‘You can’t be what you can’t see’
“I try to provide a guiding light to those who are younger than me, who either know they are transgender, or are still questioning,” said Maddison. “When I came out, I was absolutely petrified. I knew of some lawyers in Australia, and a few more internationally who happened to be transgender (trans), but I knew no one who was open or out here in Queensland.”
“I adopted the mantra that “you can’t be what you can’t see”, so that other young (or even older) lawyers or law students could find the courage to come out as trans, to be their true selves, and know that it won’t be the end of the world (as I was often told).”
Such a bold move was driven simply by the fact the sheer absence of trans visibility in the law.
“I wish there were more trans people in the law to show me that it would be okay, and show me that it’s possible to have a successful legal career and be trans, not one or the other.
“Let’s face it. For better or worse, most people are not trailblazers,” observed Maddison. “That doesn't mean that they have no potential. But it does mean that they need role models.”
Maddison, a self-described ‘accidental role-model’, initially intended to transition ‘under the radar.’
“I would of course be out to friends and family, but not to the general public. That didn’t go to plan!” declared Maddison. “I’m now out, and I’m proud of who I am. I decided to take a huge gamble, to stand up and speak out; to speak my truth and try to dispel as best I can the misconceptions, half-truths and outright lies that are far too often told about trans people by media organisations and some politicians without facts or evidence to support them.”
Supporting trans visibility in the workplace
For Maddison, writing her ‘coming out’ email to future employer Griffith University was nerve-wracking.
“I had been interviewed, and hired as my former self, and decided after much thought and discussion with friends and family, that I would start my Graduate position at Griffith as Maddy,” she explained. “I had no idea how to go about this. I remember sitting in my car one afternoon in December (after work at my previous job), and drafting an email to HR. I had no idea what to say, let alone how it would be taken. I knew I had “rights” and protections under law, but, what if there was some obscure clause in my employment contract that I’d missed? Or some legal precedent I didn’t know about that would allow them to rescind my job offer!”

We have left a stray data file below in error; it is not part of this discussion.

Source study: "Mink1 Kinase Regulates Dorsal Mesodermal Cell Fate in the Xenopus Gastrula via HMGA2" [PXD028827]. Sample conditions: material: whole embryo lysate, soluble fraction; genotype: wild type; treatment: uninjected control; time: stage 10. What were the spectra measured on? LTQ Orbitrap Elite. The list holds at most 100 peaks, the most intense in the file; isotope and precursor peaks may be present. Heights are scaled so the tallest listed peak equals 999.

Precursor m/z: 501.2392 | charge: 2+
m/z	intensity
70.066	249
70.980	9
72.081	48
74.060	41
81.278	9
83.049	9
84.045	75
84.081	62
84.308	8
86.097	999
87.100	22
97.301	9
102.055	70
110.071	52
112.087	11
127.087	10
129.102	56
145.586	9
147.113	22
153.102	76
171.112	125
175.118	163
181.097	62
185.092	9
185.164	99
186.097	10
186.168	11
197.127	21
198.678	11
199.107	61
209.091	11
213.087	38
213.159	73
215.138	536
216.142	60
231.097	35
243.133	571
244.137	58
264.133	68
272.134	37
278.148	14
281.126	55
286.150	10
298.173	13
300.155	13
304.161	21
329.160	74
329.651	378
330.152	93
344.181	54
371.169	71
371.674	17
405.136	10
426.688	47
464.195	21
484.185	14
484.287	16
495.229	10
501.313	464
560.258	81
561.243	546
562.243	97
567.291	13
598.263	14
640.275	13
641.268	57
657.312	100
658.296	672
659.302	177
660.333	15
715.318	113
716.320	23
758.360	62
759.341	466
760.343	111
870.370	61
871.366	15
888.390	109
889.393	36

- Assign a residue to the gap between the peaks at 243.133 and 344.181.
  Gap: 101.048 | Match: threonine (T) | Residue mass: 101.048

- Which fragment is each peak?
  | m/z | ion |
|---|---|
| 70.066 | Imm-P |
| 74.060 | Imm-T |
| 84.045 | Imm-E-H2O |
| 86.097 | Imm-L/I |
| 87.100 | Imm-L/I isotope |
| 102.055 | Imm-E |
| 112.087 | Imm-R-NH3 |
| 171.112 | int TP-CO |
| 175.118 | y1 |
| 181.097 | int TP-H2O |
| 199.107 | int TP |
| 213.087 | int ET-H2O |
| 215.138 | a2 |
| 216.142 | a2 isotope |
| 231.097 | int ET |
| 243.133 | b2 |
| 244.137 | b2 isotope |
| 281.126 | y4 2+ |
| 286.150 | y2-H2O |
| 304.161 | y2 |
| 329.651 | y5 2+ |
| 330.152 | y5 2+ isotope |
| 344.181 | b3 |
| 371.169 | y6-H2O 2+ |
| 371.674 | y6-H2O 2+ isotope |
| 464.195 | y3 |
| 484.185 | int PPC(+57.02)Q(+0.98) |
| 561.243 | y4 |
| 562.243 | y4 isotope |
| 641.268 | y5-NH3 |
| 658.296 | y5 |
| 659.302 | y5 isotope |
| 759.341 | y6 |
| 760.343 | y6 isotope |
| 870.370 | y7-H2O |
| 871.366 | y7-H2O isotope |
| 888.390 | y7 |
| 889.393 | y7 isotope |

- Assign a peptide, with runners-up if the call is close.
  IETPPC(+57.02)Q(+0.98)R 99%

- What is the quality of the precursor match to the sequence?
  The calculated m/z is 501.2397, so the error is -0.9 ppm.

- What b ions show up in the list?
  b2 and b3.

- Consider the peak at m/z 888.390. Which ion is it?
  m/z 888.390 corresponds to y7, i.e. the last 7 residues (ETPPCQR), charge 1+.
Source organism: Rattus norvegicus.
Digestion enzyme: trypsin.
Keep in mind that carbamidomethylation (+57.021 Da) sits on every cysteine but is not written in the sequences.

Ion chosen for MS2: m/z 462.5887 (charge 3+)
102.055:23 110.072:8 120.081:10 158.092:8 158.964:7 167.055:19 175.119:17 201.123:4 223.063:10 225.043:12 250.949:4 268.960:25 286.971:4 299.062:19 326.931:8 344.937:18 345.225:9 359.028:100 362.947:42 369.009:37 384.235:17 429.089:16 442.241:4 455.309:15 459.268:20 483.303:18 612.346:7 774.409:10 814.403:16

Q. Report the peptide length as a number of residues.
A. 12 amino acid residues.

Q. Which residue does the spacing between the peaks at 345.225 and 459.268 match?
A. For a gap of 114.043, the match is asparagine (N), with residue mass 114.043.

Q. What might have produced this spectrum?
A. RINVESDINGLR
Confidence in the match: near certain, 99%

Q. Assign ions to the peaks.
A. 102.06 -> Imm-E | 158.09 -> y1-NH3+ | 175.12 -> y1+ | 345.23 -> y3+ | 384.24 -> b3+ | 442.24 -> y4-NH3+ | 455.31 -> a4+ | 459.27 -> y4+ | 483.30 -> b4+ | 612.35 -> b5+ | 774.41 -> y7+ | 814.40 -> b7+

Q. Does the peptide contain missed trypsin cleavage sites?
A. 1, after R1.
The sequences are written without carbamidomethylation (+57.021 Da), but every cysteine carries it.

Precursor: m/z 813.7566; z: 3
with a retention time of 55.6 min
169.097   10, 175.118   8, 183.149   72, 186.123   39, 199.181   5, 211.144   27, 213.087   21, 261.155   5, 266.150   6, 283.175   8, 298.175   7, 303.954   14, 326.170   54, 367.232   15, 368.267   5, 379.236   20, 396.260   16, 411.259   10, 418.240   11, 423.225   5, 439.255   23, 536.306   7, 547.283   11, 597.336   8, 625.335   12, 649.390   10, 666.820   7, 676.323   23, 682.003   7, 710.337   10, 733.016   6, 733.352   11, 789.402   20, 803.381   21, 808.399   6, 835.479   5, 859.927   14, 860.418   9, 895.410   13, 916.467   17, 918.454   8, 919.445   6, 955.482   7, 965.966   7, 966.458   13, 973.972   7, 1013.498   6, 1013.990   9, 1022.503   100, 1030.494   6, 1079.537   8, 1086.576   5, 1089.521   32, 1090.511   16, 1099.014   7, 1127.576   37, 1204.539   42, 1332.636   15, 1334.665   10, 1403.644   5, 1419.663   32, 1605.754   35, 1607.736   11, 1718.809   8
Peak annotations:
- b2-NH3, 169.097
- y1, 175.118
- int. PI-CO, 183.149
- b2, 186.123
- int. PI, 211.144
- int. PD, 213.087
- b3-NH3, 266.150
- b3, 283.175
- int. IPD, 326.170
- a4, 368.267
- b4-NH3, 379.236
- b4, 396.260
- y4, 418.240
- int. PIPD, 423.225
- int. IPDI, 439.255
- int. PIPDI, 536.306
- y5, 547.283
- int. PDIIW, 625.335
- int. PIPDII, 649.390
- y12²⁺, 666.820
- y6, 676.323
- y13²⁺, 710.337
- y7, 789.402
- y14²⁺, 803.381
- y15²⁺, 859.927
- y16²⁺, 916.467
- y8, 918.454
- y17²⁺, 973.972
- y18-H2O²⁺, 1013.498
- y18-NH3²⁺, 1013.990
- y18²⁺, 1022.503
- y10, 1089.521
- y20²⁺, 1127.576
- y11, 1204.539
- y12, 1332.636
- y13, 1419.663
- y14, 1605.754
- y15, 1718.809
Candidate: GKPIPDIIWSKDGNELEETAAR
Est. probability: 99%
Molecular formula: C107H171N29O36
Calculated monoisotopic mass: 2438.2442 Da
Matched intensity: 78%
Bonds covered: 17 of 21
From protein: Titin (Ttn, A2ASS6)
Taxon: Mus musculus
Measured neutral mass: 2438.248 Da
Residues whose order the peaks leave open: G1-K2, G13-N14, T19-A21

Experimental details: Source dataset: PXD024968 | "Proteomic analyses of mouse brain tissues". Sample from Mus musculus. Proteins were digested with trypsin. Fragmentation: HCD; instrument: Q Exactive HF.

Several days later, she received a phone call from HR.
“The HR Manager reassured me that nothing bad would happen, and that I’d be well cared for and given as much support as I needed to affect my transition at Griffith,” said Maddison. “He was right. I have to date, received nothing but complete acceptance and support from not only my immediate team, but also the wider University community. I’m incredibly lucky.”
Not everyone is so fortunate. Support like this has made it possible for Maddison to focus on her work as a lawyer.
“I enjoy working on litigation and discrimination cases due to the many complexities and feelings often involved,’ Maddison said. As an in-house lawyer, she relishes the sheer diversity of her work.
Challenging misconceptions, fostering understanding
A large part of Maddison’s experience has been to challenge misconceptions and misunderstandings around trans people. It’s crucial for people to respond with kindness and open-mindedness.
“Trans people are still human beings,” said Maddison. “We’re just as capable as anyone else, and like anyone, we still have flaws. That doesn’t mean you need to treat us any differently. Quite simply we’re like every other lawyer or person in society.”
She stressed the differences between ‘coming out’ as lesbian, gay or bisexual, and ‘coming out’ as transgender. Being sensitive to whether someone wants to come out is essential.
“A trans person's gender history is personal information and it is up to them to share it with others,” said Maddison. “Do not casually share this information, speculate, or gossip about a person you know or think is trans. Challenge anti-transgender remarks or jokes in public spaces, especially at work. You may hear anti-transgender comments or jokes from your friends or colleagues at work, even clients! It's important to challenge these remarks or jokes whenever they are said and no matter who says them, because as a non-transgender person, you’re in a position where you can speak up without putting yourself in danger.”
Her advocacy is two-fold.
“Firstly, I use my privilege as a (soon to be) lawyer to leverage the respect that many other trans people who may come from less well regarded backgrounds aren’t afforded, to increase visibility of our community in the corporate and legal sectors,” explained Maddison. “These sectors traditionally haven’t been known for being diverse, though this is slowly changing, which is great to see.”
“Secondly, I speak out to challenge the many misconceptions held by society that are pushed by certain media outlets and journalists,” Maddison said. “Increasingly we are seeing newspapers and TV talk shows who regularly seek to demonise trans people for being who they are. The thing is, there is nothing new about being transgender, there hasn’t been a “surge in cases” as is alleged by many “experts”, including certain members of the legal profession.
“At the end of the day, trans people are human beings too. We were simply born in the wrong body. We’re your doctors, your accountants, your shop attendants. I just want us to not have to fear coming out, and risk losing our jobs, or friends or family, simply for being who we have always been.”